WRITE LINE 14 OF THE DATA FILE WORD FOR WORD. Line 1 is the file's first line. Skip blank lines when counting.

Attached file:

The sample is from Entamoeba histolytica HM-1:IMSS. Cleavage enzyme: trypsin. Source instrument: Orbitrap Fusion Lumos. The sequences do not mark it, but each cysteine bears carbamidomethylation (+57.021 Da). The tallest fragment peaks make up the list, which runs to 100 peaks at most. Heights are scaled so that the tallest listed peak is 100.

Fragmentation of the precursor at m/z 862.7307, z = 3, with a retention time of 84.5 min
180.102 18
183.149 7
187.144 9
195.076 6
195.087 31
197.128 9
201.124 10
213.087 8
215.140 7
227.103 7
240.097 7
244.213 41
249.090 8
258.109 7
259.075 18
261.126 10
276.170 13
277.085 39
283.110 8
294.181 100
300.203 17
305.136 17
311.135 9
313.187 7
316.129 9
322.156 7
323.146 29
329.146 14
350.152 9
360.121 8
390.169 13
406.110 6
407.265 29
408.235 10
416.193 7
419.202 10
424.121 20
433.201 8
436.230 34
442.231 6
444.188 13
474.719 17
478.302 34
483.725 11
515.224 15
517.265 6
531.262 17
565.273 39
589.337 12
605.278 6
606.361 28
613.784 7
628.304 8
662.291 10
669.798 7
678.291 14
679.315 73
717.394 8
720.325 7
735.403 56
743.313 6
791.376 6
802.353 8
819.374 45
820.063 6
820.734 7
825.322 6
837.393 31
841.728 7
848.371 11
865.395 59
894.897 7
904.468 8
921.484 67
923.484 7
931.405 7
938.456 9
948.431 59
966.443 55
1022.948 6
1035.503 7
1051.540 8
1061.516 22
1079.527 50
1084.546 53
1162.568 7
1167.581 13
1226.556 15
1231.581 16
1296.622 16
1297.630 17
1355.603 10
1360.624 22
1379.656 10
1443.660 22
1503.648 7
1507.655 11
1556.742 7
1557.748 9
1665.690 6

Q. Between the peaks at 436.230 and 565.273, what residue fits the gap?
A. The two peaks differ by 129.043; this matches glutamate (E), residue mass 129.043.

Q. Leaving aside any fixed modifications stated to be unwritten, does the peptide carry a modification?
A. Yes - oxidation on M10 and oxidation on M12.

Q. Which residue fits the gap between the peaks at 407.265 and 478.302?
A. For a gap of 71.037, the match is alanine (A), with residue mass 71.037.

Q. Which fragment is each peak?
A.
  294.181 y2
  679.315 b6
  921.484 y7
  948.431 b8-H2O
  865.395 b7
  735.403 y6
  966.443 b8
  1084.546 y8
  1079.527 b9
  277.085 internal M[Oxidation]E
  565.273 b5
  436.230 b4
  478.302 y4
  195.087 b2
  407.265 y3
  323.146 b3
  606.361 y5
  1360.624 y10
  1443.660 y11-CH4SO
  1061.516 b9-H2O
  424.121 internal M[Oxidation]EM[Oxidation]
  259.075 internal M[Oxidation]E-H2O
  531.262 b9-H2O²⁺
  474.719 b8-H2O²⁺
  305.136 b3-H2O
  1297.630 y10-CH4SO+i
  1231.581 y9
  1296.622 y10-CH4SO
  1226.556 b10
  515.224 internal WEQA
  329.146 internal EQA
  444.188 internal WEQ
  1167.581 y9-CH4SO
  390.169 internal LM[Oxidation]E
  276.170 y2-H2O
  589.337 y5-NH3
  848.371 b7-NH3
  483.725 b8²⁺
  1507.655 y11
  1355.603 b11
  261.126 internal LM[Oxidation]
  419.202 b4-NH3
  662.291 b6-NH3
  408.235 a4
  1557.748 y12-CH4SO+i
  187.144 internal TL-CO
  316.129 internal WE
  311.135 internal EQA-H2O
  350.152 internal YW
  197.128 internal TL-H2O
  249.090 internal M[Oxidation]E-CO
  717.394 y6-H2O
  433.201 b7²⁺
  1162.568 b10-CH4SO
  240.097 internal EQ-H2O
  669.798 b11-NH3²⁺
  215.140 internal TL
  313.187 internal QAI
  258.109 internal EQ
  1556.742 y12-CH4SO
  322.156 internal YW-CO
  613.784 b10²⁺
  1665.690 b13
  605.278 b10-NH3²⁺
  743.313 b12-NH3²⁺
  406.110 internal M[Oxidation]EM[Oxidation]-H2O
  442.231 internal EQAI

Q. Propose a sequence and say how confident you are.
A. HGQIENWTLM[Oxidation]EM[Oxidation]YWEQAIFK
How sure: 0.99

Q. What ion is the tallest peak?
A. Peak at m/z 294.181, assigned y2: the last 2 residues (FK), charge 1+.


244.213 41